Where's the "neither" option? I love modded and modding Minecraft, but there aren't many vanilla trees where tree-felling makes more than the most trivial difference: Jungle Giants, Mega Spruces, large Oaks, and taller Spruces. Otherwise it's just a tiny speed gain at best. I've never needed to add a tree-felling capacity directly, because it's included as part of the progression in most of the heavier magic and tech mods. I'd think you could find other mods with much more to excite and intrigue you.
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Geographicraft (formerly Climate Control) - Control climate, ocean, and land sizes; stop chunk walls; put modded biomes into Default worlds, and more!
I wouldn't personally use it in a "vanilla" world because then it's not vanilla any more, it's lightly modded. But for modded it's one of the vital mods for me and if the pack doesn't have a tool that does it I'll add it in myself, along with shutting down Enderman griefing. Drives me nuts how Endermen turn picturesque terrain into Swiss cheese over time and there's absolutely nothing you can do in vanilla to stop them.
along with shutting down Enderman griefing. Drives me nuts how Endermen turn picturesque terrain into Swiss cheese over time and there's absolutely nothing you can do in vanilla to stop them.
I've gone to great lengths to stop this even though I tend to stick more to vanilla, it is absolutely the one thing I will not leave as-is anymore (I absolutely see it as a flawed mob because of this behavior). I've gone to lengths to prevent it despite it causing me issues (sometimes very massive issues) in the first two methods I've used, especially the second one. Thankfully, no issues since data packs became a thing.
I've coded in my own "vein miner" enchantment, including the ability to mine multiple logs or planks at once, although it is a vastly stripped-down version of what I've seen in modded playthroughs (i.e. mining hundreds of blocks of pretty much anything, or entire trees; obviously, this is configurable and differs from mod to mod); in my case, it can mine up to 3 wood blocks above or below you (depending on the direction you are looking), making it perfect for cutting down 2x2 or larger trees (i.e. you can mine a staircase up the trunk, with 3 blocks removed per step, although I usually just use a ladder to get to the top and mine down). Even if the time savings is small it still adds up; 0.5 seconds per block x 10000 blocks = 5000 seconds. I know that some mods will make the first block take longer to mine; I don't do this but all blocks broken count as if you'd mined them individually (hunger loss and tool uses).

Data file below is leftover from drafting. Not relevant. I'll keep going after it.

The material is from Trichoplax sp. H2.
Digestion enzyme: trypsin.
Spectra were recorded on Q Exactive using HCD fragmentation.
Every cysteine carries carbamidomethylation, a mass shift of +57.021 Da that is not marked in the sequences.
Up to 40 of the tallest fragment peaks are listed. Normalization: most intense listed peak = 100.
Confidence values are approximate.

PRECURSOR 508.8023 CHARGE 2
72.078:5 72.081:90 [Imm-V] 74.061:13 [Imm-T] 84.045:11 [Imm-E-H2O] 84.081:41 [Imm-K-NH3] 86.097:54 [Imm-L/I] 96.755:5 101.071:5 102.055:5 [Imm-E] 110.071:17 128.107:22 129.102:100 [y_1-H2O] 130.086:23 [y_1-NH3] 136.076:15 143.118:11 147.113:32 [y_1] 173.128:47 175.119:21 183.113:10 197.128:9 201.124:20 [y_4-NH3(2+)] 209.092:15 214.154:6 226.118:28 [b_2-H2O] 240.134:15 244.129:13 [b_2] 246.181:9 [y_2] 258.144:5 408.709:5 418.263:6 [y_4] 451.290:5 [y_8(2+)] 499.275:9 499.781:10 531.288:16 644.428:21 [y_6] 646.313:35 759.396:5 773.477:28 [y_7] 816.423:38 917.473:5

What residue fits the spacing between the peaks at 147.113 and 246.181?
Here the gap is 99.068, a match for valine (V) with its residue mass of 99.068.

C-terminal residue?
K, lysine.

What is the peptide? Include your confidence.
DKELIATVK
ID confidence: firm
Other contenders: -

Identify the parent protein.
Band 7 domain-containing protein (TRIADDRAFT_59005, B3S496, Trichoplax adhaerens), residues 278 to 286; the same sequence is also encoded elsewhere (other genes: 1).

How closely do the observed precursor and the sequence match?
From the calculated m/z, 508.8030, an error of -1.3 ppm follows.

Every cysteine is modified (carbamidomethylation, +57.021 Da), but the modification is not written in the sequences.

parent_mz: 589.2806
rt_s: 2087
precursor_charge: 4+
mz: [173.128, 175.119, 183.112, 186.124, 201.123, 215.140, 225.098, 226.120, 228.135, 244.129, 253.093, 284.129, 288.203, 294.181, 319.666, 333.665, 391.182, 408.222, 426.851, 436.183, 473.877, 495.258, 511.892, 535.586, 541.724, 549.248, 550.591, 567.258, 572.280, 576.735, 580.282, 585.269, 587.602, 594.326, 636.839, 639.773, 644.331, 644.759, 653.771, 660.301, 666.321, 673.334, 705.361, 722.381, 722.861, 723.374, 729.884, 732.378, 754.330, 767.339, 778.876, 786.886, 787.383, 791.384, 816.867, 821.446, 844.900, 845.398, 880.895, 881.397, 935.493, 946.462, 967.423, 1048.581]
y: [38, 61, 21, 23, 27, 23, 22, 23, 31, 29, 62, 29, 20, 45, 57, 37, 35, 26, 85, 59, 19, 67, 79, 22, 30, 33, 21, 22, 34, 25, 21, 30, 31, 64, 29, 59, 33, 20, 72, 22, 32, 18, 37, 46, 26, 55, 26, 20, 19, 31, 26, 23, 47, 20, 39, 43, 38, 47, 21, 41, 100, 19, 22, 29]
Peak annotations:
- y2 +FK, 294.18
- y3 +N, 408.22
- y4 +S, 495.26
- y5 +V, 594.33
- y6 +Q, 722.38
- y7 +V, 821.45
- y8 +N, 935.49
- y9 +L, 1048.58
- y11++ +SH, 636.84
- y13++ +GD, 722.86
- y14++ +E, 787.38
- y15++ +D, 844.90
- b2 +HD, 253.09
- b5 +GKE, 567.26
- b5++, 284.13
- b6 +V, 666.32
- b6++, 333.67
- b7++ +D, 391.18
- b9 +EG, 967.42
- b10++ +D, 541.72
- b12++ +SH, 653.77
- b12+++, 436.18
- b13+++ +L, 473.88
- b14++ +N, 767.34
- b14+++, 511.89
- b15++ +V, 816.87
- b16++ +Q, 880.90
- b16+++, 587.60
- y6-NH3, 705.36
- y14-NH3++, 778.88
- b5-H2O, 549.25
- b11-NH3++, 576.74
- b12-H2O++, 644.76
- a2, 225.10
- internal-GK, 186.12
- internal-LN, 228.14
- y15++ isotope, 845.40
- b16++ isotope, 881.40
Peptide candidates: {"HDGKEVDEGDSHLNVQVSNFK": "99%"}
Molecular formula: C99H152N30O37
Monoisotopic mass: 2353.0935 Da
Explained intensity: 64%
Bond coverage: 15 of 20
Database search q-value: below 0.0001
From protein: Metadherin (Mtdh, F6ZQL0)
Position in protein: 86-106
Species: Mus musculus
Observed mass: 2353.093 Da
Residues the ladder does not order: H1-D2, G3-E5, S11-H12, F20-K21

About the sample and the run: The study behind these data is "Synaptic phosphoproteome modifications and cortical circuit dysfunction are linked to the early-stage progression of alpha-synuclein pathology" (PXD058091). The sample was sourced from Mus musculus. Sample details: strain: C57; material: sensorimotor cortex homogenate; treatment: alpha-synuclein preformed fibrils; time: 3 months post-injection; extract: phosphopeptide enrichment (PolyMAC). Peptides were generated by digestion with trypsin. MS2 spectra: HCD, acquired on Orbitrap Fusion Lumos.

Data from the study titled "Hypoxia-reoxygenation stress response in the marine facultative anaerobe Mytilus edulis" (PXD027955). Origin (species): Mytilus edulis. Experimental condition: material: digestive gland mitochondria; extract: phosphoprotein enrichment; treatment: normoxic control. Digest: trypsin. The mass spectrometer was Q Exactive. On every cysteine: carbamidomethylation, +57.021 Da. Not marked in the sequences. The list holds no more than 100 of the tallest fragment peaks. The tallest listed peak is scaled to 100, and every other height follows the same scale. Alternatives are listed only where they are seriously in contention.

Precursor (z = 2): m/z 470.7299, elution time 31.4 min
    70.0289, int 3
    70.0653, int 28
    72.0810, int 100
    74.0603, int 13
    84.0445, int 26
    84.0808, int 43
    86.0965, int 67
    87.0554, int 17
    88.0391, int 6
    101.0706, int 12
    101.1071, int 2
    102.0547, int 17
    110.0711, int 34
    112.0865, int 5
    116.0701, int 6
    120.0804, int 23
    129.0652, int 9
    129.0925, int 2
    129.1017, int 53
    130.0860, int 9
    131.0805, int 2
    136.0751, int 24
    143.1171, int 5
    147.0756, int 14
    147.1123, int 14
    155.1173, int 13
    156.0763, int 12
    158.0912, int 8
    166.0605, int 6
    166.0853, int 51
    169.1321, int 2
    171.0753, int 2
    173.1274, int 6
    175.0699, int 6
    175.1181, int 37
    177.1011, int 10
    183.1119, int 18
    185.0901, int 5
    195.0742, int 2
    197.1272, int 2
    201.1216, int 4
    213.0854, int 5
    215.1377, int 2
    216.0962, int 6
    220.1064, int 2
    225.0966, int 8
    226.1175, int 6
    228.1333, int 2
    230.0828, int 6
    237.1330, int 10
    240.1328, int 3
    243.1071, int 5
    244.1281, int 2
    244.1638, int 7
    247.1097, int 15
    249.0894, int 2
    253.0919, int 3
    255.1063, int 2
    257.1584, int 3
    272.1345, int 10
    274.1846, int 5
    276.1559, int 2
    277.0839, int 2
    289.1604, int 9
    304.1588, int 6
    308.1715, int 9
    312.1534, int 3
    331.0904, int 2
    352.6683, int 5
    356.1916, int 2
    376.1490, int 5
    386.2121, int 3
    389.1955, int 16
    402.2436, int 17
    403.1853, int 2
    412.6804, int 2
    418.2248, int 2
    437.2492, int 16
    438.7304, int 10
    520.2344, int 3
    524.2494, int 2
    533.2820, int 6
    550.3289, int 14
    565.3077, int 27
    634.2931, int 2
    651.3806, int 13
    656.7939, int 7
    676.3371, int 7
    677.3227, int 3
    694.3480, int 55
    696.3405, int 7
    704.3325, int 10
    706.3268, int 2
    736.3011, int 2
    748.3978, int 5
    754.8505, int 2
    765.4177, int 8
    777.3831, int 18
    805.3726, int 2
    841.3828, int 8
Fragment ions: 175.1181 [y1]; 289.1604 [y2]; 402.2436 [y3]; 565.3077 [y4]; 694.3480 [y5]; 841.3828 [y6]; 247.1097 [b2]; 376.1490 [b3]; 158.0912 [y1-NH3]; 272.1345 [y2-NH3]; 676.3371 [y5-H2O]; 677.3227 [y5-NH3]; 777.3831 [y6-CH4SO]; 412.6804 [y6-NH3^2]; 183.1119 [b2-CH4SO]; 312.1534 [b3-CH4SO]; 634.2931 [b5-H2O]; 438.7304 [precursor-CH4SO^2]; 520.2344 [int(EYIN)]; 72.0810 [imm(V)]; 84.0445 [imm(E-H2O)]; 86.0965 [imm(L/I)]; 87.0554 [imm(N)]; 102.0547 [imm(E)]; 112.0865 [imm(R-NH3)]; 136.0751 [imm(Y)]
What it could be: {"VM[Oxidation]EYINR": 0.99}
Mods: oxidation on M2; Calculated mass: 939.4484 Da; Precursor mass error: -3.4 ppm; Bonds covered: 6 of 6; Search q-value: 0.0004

Also, as for endermen, I made some slight nerfs/changes to their block taking/placing behavior; they can't pick up blocks if there is a non-air block above them, with the exception of 1 deep snow layers and cactus (if the block being picked up is cactus), or a torch/water/lava is adjacent to the block (I really dislike the idea of endermen possibly wrecking torches I placed in caves, even if I never see them again after exploring them; I use a mapping tool that only maps caves with torches in them to track my "progress" in a world. Vanilla should also have some way to prevent endermen from picking up blocks, even if it has to be e.g. within range of a beacon, and the water/lava exception makes sense since why would they take a block that allows it to flow into them?).
Of course, I've made many more changes in both my own "total conversion" mod as well as a mod I use for my "vanilla" first world, even bugfixes could arguably be seen as non-vanilla (e.g. I made some changes to caves and mineshafts by fixing various bugs). The biggest impact of using mods is that I often get comments about whether something I found is natural or the result of a mod (e.g. changes to landmasses or the size of caves), but I take care to point out anything that may have been the result of any changes I made (e.g. changes to the spawning of pink sheep, and passive mobs in general, due to a bugfix, but as far as the probability of an individual sheep being pink goes they are still "natural").